Restricting fabrication files would be a lot harder, technically, than most people think. The fundamental construction of a firearm receiver isn’t that complex to build from paper records in Solidworks or Inventor, and there’s a ludicrous amount of those out there. To block people from designing from first principles, you’d have. Yes, the .gov tries to limit access to copyrighted files or sex trafficking, but it’s not actually that effective at them, and much of the extent it can successful go after online drug sales is because of the money aspect.
The fabrication equipment might be easier to restrict, at least partially. In addition to involving the transfer of funds, even small 3D printers necessarily still aren’t exactly the sort of thing you can hide in a book cover. But I can’t see the political willpower to do that on a significant scale, not after ten years of actively promoting them as the Next Big Thing. Maybe that’ll change as metalworking skills continue to fall out of common knowledge, though.
Smokeless powder (and even more so, primers!) are going to be a lot longer term a thing, if ever. Even the existing giant bulk production facilities with highly specialized equipment have a rough time of things, and there’s been a decades-long effort to neuter home chemistry from the grade school up. That said, there might be progress with dual-use alternative tools, or even inefficient but high-profile electric-powered ‘firearms’, though, which would resist regulation pretty readily.
The defense/offense recalculation will be tough. Type 3 and 4 plates can already stop almost all sidearms, and the extent that they haven’t already forced a change in tactics is simply that they’re woefully impractical to wear anywhere and can’t usefully protect the face. If assist motors change that, it’ll be a big deal. On the other hand, recoil considerations have already begun pushing people away from big handgun rounds, even if not to the extent of rolling back to .38 SPL –unless you’re in Hollywood on the wrong day, you’re just not that likely to run into that sort of threat.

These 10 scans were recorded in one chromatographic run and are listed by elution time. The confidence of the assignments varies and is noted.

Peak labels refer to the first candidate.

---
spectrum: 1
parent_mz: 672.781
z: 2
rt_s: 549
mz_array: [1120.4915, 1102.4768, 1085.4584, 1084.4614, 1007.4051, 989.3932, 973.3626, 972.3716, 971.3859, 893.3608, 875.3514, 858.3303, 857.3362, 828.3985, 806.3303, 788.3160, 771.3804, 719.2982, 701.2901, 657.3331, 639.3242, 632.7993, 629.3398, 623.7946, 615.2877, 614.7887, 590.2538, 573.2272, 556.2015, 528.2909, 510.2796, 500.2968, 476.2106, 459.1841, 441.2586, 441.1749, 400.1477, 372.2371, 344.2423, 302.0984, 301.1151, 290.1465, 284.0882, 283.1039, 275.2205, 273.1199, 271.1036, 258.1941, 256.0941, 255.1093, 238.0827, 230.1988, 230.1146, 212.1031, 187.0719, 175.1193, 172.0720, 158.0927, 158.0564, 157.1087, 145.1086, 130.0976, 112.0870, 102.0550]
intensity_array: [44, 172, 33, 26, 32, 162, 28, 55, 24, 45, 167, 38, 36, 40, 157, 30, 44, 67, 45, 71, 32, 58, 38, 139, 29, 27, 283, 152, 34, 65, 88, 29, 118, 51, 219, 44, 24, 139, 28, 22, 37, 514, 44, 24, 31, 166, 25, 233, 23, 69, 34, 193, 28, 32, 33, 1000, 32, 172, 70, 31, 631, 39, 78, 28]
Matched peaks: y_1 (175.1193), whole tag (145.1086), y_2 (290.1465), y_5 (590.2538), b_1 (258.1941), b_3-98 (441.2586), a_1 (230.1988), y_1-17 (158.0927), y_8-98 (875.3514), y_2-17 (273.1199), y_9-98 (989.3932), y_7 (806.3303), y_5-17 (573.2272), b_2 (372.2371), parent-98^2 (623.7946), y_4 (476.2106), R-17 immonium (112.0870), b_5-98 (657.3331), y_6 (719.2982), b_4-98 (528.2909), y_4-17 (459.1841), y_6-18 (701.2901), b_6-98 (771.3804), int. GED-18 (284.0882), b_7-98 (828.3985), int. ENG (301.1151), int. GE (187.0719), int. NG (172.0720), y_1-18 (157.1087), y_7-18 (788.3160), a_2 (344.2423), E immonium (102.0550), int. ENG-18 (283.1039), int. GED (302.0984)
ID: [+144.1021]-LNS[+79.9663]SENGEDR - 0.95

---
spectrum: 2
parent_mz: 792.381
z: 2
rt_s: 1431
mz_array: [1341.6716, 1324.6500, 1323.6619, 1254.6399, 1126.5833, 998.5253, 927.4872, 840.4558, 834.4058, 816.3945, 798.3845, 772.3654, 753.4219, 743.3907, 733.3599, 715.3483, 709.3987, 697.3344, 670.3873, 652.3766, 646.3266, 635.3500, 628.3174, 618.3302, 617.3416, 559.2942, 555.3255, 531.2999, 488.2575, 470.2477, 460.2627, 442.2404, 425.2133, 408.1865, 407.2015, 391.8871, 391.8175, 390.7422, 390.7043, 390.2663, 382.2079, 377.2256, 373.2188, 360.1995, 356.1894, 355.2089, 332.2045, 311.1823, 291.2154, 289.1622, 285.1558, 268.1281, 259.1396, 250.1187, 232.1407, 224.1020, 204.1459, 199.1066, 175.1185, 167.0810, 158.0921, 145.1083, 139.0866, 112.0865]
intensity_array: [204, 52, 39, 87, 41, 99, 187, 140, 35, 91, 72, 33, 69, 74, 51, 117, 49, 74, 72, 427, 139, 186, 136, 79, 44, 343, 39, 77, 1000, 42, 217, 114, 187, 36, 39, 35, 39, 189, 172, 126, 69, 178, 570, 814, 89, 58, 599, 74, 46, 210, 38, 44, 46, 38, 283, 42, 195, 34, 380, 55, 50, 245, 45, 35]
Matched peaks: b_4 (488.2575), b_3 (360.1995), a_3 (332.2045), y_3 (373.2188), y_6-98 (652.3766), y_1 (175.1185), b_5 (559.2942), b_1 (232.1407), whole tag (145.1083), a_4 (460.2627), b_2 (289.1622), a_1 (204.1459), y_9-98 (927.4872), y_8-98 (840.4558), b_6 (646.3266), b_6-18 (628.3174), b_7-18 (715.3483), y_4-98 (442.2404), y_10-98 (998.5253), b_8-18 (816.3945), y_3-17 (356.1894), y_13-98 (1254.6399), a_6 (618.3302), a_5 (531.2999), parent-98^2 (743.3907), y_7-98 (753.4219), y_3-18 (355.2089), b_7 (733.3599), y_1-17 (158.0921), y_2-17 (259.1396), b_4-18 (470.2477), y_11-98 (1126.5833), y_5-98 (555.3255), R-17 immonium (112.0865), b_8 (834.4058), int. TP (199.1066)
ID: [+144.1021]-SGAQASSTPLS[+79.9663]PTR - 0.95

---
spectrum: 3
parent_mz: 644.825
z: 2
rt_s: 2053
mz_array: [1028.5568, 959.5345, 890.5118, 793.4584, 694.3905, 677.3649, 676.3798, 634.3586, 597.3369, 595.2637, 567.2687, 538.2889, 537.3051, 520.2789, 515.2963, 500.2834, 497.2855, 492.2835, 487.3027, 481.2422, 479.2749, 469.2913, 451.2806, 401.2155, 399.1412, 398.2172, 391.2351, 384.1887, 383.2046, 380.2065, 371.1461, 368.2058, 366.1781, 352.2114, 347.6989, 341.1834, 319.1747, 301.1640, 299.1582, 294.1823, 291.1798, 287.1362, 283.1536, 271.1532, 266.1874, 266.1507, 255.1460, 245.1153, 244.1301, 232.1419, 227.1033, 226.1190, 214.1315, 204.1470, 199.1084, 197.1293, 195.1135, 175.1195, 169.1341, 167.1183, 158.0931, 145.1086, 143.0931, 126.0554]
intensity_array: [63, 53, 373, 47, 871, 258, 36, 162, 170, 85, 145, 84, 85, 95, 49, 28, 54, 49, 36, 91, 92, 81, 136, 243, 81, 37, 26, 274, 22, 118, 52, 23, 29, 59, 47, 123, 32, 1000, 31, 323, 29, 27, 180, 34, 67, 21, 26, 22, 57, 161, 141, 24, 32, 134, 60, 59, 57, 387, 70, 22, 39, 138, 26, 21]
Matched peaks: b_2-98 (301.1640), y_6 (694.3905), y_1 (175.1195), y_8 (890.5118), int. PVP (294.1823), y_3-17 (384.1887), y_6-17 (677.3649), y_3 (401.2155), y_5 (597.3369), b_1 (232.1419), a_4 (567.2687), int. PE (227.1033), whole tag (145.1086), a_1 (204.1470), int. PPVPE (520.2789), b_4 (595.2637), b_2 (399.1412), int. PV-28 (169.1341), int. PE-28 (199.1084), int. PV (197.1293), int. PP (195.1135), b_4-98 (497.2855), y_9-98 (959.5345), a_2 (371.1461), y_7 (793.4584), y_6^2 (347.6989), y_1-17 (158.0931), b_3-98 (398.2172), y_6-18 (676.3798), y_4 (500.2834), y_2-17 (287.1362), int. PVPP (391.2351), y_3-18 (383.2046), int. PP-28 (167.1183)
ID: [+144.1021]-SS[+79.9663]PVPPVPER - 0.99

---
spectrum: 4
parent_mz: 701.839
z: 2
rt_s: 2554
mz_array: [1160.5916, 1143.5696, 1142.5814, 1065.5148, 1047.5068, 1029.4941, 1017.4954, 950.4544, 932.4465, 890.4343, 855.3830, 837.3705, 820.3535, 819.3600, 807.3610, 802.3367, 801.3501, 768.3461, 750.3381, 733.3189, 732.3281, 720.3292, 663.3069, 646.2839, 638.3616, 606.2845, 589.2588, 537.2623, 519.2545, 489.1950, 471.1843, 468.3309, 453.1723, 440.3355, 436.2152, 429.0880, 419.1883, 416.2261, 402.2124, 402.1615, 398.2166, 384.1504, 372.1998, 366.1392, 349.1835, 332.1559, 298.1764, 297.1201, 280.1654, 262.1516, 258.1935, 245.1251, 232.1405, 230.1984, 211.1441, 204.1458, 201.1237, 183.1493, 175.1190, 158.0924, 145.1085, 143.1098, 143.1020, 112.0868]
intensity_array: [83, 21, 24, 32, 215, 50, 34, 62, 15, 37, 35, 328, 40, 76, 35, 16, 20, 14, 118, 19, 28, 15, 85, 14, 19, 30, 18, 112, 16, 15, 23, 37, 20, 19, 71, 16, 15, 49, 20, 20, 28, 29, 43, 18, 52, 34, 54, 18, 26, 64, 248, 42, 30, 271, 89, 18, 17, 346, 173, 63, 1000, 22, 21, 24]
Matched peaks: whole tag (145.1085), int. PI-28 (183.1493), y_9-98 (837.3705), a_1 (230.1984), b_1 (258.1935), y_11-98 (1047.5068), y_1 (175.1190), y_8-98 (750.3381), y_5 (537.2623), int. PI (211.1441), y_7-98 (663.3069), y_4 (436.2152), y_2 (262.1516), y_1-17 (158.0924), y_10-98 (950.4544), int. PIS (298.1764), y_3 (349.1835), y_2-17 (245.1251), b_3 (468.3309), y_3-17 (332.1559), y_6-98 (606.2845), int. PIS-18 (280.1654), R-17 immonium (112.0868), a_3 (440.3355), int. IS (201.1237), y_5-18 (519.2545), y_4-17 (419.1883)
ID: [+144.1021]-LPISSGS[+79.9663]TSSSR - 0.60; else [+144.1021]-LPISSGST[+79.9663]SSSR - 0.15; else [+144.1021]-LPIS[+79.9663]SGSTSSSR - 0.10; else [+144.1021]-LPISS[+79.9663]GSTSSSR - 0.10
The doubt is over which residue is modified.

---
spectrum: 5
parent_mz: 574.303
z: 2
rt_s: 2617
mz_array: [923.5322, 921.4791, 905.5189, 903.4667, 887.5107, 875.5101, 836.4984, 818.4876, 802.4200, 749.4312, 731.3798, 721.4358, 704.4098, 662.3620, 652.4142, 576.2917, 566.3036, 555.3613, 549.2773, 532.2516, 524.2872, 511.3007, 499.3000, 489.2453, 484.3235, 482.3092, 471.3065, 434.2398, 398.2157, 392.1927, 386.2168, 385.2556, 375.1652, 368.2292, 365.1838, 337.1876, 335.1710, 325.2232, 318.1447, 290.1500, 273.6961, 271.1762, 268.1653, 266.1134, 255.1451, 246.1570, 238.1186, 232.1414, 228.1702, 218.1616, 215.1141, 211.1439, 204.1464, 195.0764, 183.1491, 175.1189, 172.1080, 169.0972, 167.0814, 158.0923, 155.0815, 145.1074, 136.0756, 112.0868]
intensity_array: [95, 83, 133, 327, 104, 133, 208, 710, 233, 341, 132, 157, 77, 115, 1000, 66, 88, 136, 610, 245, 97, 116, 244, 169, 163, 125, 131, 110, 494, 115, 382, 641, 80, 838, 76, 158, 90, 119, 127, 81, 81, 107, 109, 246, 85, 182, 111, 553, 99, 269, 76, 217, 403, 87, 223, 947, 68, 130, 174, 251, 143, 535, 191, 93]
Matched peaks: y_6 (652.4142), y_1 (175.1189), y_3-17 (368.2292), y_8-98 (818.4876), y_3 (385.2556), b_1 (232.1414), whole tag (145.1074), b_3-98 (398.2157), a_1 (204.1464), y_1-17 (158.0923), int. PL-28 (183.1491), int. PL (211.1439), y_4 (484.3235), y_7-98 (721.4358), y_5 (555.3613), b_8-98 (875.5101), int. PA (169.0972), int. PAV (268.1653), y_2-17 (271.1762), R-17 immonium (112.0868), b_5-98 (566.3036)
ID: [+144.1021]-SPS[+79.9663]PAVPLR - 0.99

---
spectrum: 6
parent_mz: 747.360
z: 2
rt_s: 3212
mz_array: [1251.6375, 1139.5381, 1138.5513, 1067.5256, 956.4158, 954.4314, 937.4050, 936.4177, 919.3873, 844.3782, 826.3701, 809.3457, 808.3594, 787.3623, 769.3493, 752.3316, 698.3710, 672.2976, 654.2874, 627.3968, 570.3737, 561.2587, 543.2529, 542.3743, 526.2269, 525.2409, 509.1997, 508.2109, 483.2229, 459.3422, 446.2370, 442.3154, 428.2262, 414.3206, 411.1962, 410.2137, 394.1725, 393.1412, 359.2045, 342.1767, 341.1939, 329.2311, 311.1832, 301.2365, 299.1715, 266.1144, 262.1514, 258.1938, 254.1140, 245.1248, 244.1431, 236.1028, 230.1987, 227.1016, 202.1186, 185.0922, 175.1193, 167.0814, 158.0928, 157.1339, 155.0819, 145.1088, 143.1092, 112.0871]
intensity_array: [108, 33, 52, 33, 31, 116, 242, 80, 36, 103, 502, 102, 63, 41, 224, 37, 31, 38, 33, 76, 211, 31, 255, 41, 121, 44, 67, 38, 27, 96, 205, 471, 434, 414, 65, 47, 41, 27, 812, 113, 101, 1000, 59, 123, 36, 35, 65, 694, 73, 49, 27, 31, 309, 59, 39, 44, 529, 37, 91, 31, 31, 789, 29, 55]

I think one of the big areas of interest will be less-lethal weapons. There’s been some development in the mil sector, but the commercial and civilian field is strangely moribund. The basic operation of Tasers goes back forty years, and pepper sprays even older than that, and it shows. Worse, most of the attempts to evolve these tools have focused on political compliance (such as the taser “confetti”) rather than improving effectiveness, at the same time that more and more concerns have popped up about unwanted secondary effects. The less said about conventional flashbangs the better. So there’s a lot of low-hanging fruit.
Remote-operated weapons have been of concern for a while, highlighted by the Dallas use of a bomb squad robot. There are some technical reasons that I’d expect (and hope!) truly autonomous armed robots don’t enter the civilian sphere any time soon, but combined with less-lethal weapon development and I’d expect to see some interesting stuff pop up, for good and for ill.